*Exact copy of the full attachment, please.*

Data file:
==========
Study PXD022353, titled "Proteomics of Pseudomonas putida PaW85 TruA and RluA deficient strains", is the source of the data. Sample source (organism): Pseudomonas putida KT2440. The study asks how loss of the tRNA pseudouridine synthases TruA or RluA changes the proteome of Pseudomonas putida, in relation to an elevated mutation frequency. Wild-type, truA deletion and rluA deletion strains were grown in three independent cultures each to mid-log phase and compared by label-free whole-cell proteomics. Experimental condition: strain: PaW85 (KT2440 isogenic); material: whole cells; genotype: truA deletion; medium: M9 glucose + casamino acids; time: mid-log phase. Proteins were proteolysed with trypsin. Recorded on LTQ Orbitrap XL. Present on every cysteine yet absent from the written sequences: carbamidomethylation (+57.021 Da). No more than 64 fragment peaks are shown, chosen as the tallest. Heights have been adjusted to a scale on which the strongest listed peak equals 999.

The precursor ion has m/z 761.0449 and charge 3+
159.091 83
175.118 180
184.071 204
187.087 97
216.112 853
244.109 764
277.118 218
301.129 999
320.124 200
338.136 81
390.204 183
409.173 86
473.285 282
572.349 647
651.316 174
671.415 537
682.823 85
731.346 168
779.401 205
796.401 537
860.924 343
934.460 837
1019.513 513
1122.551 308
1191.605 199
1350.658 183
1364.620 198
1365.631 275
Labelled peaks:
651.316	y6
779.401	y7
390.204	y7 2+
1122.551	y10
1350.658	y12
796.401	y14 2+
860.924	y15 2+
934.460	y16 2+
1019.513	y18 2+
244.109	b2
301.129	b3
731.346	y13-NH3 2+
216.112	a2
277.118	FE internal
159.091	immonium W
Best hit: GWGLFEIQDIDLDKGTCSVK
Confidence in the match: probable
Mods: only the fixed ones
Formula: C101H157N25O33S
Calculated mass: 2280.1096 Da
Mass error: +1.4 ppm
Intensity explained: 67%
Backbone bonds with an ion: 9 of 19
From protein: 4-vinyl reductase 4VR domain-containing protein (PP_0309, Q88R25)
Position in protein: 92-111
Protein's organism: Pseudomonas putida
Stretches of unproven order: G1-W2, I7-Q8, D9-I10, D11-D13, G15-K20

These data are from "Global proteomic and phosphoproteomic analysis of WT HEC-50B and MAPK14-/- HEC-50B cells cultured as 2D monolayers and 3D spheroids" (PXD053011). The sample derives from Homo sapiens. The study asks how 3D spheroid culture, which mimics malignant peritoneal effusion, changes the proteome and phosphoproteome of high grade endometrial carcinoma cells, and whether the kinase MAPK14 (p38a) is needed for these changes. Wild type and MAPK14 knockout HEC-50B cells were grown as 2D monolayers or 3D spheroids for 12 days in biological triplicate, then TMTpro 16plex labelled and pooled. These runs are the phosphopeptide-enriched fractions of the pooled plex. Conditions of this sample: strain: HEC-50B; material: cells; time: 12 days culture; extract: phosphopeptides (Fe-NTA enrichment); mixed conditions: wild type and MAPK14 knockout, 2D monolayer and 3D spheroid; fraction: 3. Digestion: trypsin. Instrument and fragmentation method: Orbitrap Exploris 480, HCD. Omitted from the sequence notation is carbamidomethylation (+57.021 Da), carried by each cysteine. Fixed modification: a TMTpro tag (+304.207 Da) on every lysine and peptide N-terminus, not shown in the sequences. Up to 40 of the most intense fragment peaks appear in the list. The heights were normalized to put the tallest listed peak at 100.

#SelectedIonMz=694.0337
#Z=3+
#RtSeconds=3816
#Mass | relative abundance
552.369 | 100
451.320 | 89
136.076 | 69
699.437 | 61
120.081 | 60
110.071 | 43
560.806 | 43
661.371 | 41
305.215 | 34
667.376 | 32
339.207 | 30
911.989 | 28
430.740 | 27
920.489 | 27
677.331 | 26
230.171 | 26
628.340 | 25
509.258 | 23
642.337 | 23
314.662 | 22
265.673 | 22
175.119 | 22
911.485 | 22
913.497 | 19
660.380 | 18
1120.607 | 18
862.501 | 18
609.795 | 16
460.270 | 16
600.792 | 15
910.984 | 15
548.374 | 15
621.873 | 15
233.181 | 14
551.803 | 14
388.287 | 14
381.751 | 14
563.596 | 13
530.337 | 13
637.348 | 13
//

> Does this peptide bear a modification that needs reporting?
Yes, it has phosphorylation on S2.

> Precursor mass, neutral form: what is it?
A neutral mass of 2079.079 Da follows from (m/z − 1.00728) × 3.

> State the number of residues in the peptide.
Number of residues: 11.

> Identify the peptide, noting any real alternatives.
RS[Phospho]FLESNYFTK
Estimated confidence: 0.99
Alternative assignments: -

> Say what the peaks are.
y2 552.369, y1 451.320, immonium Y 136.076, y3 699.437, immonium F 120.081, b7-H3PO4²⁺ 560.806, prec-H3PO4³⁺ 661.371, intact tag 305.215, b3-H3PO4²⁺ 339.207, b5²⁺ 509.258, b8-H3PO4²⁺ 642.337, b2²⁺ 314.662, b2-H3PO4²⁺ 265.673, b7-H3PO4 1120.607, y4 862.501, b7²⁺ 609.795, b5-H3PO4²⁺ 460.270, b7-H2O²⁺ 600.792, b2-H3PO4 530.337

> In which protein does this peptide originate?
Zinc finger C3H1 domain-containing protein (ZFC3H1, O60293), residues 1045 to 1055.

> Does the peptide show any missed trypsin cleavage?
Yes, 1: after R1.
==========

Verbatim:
Study PXD022353, titled "Proteomics of Pseudomonas putida PaW85 TruA and RluA deficient strains", is the source of the data. Sample source (organism): Pseudomonas putida KT2440. The study asks how loss of the tRNA pseudouridine synthases TruA or RluA changes the proteome of Pseudomonas putida, in relation to an elevated mutation frequency. Wild-type, truA deletion and rluA deletion strains were grown in three independent cultures each to mid-log phase and compared by label-free whole-cell proteomics. Experimental condition: strain: PaW85 (KT2440 isogenic); material: whole cells; genotype: truA deletion; medium: M9 glucose + casamino acids; time: mid-log phase. Proteins were proteolysed with trypsin. Recorded on LTQ Orbitrap XL. Present on every cysteine yet absent from the written sequences: carbamidomethylation (+57.021 Da). No more than 64 fragment peaks are shown, chosen as the tallest. Heights have been adjusted to a scale on which the strongest listed peak equals 999.

The precursor ion has m/z 761.0449 and charge 3+
159.091 83
175.118 180
184.071 204
187.087 97
216.112 853
244.109 764
277.118 218
301.129 999
320.124 200
338.136 81
390.204 183
409.173 86
473.285 282
572.349 647
651.316 174
671.415 537
682.823 85
731.346 168
779.401 205
796.401 537
860.924 343
934.460 837
1019.513 513
1122.551 308
1191.605 199
1350.658 183
1364.620 198
1365.631 275
Labelled peaks:
651.316	y6
779.401	y7
390.204	y7 2+
1122.551	y10
1350.658	y12
796.401	y14 2+
860.924	y15 2+
934.460	y16 2+
1019.513	y18 2+
244.109	b2
301.129	b3
731.346	y13-NH3 2+
216.112	a2
277.118	FE internal
159.091	immonium W
Best hit: GWGLFEIQDIDLDKGTCSVK
Confidence in the match: probable
Mods: only the fixed ones
Formula: C101H157N25O33S
Calculated mass: 2280.1096 Da
Mass error: +1.4 ppm
Intensity explained: 67%
Backbone bonds with an ion: 9 of 19
From protein: 4-vinyl reductase 4VR domain-containing protein (PP_0309, Q88R25)
Position in protein: 92-111
Protein's organism: Pseudomonas putida
Stretches of unproven order: G1-W2, I7-Q8, D9-I10, D11-D13, G15-K20

These data are from "Global proteomic and phosphoproteomic analysis of WT HEC-50B and MAPK14-/- HEC-50B cells cultured as 2D monolayers and 3D spheroids" (PXD053011). The sample derives from Homo sapiens. The study asks how 3D spheroid culture, which mimics malignant peritoneal effusion, changes the proteome and phosphoproteome of high grade endometrial carcinoma cells, and whether the kinase MAPK14 (p38a) is needed for these changes. Wild type and MAPK14 knockout HEC-50B cells were grown as 2D monolayers or 3D spheroids for 12 days in biological triplicate, then TMTpro 16plex labelled and pooled. These runs are the phosphopeptide-enriched fractions of the pooled plex. Conditions of this sample: strain: HEC-50B; material: cells; time: 12 days culture; extract: phosphopeptides (Fe-NTA enrichment); mixed conditions: wild type and MAPK14 knockout, 2D monolayer and 3D spheroid; fraction: 3. Digestion: trypsin. Instrument and fragmentation method: Orbitrap Exploris 480, HCD. Omitted from the sequence notation is carbamidomethylation (+57.021 Da), carried by each cysteine. Fixed modification: a TMTpro tag (+304.207 Da) on every lysine and peptide N-terminus, not shown in the sequences. Up to 40 of the most intense fragment peaks appear in the list. The heights were normalized to put the tallest listed peak at 100.

#SelectedIonMz=694.0337
#Z=3+
#RtSeconds=3816
#Mass | relative abundance
552.369 | 100
451.320 | 89
136.076 | 69
699.437 | 61
120.081 | 60
110.071 | 43
560.806 | 43
661.371 | 41
305.215 | 34
667.376 | 32
339.207 | 30
911.989 | 28
430.740 | 27
920.489 | 27
677.331 | 26
230.171 | 26
628.340 | 25
509.258 | 23
642.337 | 23
314.662 | 22
265.673 | 22
175.119 | 22
911.485 | 22
913.497 | 19
660.380 | 18
1120.607 | 18
862.501 | 18
609.795 | 16
460.270 | 16
600.792 | 15
910.984 | 15
548.374 | 15
621.873 | 15
233.181 | 14
551.803 | 14
388.287 | 14
381.751 | 14
563.596 | 13
530.337 | 13
637.348 | 13
//

> Does this peptide bear a modification that needs reporting?
Yes, it has phosphorylation on S2.

> Precursor mass, neutral form: what is it?
A neutral mass of 2079.079 Da follows from (m/z − 1.00728) × 3.

> State the number of residues in the peptide.
Number of residues: 11.

> Identify the peptide, noting any real alternatives.
RS[Phospho]FLESNYFTK
Estimated confidence: 0.99
Alternative assignments: -

> Say what the peaks are.
y2 552.369, y1 451.320, immonium Y 136.076, y3 699.437, immonium F 120.081, b7-H3PO4²⁺ 560.806, prec-H3PO4³⁺ 661.371, intact tag 305.215, b3-H3PO4²⁺ 339.207, b5²⁺ 509.258, b8-H3PO4²⁺ 642.337, b2²⁺ 314.662, b2-H3PO4²⁺ 265.673, b7-H3PO4 1120.607, y4 862.501, b7²⁺ 609.795, b5-H3PO4²⁺ 460.270, b7-H2O²⁺ 600.792, b2-H3PO4 530.337

> In which protein does this peptide originate?
Zinc finger C3H1 domain-containing protein (ZFC3H1, O60293), residues 1045 to 1055.

> Does the peptide show any missed trypsin cleavage?
Yes, 1: after R1.